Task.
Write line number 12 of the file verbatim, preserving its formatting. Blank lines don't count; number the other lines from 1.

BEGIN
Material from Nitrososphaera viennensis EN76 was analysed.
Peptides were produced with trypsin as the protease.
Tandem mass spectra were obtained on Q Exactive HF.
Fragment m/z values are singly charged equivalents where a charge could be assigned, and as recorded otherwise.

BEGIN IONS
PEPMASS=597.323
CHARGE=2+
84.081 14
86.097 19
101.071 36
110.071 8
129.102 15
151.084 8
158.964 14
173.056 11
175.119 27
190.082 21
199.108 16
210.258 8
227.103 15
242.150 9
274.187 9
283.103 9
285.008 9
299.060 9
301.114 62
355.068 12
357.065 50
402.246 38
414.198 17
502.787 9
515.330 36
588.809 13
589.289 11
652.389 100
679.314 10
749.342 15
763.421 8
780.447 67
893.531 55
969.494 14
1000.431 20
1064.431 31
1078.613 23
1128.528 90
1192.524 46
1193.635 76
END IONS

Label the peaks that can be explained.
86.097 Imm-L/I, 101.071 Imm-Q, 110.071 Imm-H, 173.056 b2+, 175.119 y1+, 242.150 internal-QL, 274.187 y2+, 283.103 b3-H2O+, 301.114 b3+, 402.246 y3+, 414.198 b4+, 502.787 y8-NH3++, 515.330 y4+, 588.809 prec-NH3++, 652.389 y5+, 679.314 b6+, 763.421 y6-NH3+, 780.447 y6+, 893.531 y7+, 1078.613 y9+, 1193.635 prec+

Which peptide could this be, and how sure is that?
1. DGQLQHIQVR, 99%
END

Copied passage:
129.102 15